More valuable than interacting with our friends and acquaintances is interacting with those we don’t know. These are the people most likely to share something fresh or innovative. This, however, is also much easier to suggest than do. Nevertheless, most of my “aha!” moments have happened when talking with someone I just met.

If the goal is to learn and grow, then even more limiting than focusing our interactions on our friends is to restrict our attention to those we are with – be it family or coworkers. Although this is safe and natural, it prevents us from being exposed to new thoughts and diverging viewpoints.

Co-Workers: When I have traveled with coworkers, I often set prearranged limits on how much time we spent together in order to make it easier to interact with others outside our company. Yes, we plan strategic times to reconvene and share what we learned, as well as to just relax in each other’s company, but for the most part, we intentionally split up, sitting with, eating with, and meeting with others in order to maximize our exposure to new ideas and different perspectives. As it is much easier to connect with someone by him or herself versus when they’re part of a group, this makes me more available and approachable when someone wants to talk.

The Goal: Though it’s often uncomfortable to talk to a stranger or ask a question, that’s when I receive the greatest reward. Similarly, it’s when I freely share information that I unexpectedly receive the most benefit. Both instances lead to greater understanding and enhanced perspectives, which is what interacting with others is all about – a mutual exchange of ideas and insights.

Peter Lyle DeHaan, PhD, is a published author and commercial freelance writer who provides content marketing services.

Eight Ways to Be Memorable at Networking Events

By Patricia FrippPatricia Fripp

There is no point going anywhere if people don’t remember you were there! Networking is an important part of building your business and developing good social contacts. However, if you go to business events and no one remembers you afterward, what was the point in attending? Such contacts only work if you make yourself memorable. Happily, this doesn’t mean you have to be bizarrely dressed or loud and boisterous.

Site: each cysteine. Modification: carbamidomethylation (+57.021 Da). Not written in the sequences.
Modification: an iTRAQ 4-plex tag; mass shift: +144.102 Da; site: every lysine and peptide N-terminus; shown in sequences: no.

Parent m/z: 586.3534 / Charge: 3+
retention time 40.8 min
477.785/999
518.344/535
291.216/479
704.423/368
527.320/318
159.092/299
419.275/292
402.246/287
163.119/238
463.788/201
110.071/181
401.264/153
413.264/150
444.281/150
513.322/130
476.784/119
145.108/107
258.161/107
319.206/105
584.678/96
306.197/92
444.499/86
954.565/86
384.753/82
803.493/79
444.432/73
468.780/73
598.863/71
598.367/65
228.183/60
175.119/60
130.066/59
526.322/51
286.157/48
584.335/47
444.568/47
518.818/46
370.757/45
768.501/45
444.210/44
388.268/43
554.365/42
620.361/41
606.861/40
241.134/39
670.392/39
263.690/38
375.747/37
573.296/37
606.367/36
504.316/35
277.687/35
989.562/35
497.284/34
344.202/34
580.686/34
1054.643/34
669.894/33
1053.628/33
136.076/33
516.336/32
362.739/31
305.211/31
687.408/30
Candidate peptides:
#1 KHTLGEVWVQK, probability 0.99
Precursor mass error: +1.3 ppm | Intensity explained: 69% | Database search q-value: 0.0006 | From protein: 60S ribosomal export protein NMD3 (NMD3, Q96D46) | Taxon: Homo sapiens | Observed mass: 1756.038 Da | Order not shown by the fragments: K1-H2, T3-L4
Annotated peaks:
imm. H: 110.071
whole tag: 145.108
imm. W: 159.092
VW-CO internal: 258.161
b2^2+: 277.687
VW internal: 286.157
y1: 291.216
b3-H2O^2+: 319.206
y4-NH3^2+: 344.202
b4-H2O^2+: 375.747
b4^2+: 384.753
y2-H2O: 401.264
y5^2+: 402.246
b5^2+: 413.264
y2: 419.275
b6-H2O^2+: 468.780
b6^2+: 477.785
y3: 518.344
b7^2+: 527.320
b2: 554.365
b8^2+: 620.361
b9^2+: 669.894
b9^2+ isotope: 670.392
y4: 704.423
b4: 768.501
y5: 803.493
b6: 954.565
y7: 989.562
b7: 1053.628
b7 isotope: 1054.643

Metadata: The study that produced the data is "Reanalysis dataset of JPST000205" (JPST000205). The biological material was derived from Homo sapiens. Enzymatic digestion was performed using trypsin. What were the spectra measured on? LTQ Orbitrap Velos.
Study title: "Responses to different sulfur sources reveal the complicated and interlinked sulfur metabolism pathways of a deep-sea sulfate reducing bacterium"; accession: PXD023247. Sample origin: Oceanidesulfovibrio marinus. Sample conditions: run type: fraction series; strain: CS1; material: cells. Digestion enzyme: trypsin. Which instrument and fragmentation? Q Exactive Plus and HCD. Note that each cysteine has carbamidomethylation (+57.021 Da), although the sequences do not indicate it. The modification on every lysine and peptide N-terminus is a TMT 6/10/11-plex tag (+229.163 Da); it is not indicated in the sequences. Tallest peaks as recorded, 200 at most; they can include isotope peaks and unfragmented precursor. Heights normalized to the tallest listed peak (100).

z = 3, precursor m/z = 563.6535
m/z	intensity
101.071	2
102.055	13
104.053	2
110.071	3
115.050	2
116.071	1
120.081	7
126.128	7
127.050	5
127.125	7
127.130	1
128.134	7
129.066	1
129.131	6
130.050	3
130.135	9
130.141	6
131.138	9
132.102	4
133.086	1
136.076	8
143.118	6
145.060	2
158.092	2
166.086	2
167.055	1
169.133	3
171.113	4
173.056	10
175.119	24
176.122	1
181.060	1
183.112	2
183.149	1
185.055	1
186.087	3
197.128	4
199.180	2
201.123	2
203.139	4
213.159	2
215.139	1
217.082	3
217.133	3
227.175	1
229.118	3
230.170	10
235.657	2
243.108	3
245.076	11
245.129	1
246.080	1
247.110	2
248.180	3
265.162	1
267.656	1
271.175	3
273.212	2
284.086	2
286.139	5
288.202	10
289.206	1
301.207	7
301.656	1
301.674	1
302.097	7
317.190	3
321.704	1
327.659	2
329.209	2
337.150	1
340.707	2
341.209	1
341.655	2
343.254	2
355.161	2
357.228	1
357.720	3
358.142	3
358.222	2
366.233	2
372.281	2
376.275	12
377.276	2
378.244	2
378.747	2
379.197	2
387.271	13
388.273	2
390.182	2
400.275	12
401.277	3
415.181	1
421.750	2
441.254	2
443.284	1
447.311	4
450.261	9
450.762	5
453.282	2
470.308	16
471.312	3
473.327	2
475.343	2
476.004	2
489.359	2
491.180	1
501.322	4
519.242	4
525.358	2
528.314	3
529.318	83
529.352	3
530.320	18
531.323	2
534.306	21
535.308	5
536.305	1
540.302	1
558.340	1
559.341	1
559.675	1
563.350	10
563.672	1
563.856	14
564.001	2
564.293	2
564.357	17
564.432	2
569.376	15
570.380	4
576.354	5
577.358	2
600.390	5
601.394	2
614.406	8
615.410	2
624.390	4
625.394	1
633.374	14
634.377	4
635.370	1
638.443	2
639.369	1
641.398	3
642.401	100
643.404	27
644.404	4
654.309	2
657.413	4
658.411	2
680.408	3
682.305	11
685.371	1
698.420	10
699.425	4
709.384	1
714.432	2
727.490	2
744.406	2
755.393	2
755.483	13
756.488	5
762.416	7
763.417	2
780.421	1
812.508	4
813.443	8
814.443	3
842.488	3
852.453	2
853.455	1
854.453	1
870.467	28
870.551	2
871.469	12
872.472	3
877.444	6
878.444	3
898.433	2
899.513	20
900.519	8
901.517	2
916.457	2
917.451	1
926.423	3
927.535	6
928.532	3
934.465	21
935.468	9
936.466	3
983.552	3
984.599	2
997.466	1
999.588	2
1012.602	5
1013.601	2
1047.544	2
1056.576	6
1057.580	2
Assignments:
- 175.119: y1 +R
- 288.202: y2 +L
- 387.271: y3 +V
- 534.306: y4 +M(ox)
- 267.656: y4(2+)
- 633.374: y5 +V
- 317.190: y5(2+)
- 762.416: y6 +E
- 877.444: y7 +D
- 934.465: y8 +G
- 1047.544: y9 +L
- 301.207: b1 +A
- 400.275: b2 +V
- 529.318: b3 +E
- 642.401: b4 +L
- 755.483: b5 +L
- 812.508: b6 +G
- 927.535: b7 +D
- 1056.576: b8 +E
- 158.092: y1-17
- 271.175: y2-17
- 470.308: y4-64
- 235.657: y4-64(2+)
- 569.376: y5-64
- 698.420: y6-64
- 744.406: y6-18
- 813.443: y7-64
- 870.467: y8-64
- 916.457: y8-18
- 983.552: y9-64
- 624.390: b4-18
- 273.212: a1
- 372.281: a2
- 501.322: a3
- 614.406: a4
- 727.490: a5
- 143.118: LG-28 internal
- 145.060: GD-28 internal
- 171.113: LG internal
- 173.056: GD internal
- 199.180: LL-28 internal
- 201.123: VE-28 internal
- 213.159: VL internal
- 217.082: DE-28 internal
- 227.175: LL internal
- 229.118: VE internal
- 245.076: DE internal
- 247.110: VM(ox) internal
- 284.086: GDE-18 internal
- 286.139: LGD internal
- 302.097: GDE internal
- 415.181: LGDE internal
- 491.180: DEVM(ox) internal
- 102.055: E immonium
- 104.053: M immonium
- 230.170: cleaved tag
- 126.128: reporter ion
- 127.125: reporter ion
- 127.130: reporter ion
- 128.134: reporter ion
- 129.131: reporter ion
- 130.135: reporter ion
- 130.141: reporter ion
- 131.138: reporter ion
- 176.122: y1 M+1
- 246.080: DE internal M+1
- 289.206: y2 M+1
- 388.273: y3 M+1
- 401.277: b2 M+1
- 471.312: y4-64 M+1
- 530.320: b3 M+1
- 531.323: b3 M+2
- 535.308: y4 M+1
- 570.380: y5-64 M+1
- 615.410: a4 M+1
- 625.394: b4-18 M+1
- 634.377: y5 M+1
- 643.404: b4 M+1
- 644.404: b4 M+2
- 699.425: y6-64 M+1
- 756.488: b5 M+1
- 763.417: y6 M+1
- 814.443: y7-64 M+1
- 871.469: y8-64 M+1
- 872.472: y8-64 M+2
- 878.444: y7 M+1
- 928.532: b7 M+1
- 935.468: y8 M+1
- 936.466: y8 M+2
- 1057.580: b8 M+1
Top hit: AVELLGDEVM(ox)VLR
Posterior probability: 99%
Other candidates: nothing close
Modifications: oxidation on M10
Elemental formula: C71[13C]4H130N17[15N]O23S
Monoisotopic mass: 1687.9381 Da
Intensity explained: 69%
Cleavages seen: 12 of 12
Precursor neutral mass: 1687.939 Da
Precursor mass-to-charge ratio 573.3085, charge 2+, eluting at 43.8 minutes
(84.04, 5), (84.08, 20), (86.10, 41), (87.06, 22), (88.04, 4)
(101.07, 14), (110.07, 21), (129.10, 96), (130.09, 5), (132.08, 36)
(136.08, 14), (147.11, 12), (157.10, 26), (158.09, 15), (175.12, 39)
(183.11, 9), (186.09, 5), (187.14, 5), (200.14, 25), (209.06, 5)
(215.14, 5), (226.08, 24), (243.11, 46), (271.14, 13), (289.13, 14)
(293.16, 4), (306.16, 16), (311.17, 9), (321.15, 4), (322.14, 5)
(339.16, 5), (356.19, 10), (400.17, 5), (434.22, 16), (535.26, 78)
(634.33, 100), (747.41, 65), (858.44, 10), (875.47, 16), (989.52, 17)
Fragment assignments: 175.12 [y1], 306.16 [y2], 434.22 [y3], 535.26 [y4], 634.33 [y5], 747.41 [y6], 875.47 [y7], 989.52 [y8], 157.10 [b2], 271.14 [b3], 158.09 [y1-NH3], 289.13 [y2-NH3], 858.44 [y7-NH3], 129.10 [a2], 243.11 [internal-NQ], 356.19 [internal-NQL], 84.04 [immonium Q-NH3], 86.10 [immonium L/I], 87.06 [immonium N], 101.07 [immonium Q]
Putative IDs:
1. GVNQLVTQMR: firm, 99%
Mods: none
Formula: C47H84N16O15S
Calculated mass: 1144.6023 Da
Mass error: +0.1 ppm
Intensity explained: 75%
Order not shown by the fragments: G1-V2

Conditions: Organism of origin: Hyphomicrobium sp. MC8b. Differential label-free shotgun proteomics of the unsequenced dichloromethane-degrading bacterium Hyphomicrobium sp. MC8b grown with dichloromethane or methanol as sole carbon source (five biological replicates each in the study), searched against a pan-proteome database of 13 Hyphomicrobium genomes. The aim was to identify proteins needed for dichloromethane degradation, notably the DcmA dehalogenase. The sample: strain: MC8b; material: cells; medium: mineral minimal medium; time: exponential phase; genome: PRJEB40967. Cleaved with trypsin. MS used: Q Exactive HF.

My professional life is spent helping professionals speak more effectively to large and small groups. It never ceases to amaze me how many talented and well-educated people attend networking events, yet overlook their big chance to be memorable by developing a mini-presentation for audiences of one to five. All speaking is public speaking. Outside the privacy of your own home, you are speaking in public no matter the size of your audience.

Here are some strategies that let you walk into a room with quiet self-assurance, confident that people will enjoy meeting you and will recall you afterwards:

1. Arrive looking your best. If you have a hectic day before going to a business meeting, keep a change of clothes in your office or car so you can arrive unwrinkled.

2. Wear your name tag. We’re all more likely to retain information that we see and hear at the same time, so wear your name tag up on your right shoulder. That way, people can read it as they hear you say your name. Some women put their name tags down on their handbags or in the most inappropriate places. Put it where people are not afraid to look!

3. Develop a memorable signature. Men can wear ties that people will comment on. An investment banker I know wears a money tie. At certain meetings, industry events, and the National Speakers Association, I stand out because I wear distinctive hats. When people are asked, “Do you know Patricia Fripp?” the usual reply is, “Yes, she’s the one who always wears the amazing hats.”

4. Develop an unforgettable greeting. When you introduce yourself, don’t just say your name and job title. Instead, start by describing the benefits of what you do for clients. A financial planner says, “I help rich people sleep at night.” One of my responses is, “I make conventions and sales meetings more exciting.” Almost invariably, my new friend has to ask, “How do you do that?” Immediately, I get to market myself: “You know how companies have meetings that are supposed to be stimulating, but they’re often dull and boring? Well, I present practical ideas in an entertaining way so people stay awake, have a good time, and get the company’s message. My name is Patricia Fripp, and I’m a professional speaker.” People remember the vivid pictures you create in their minds more than the words you say.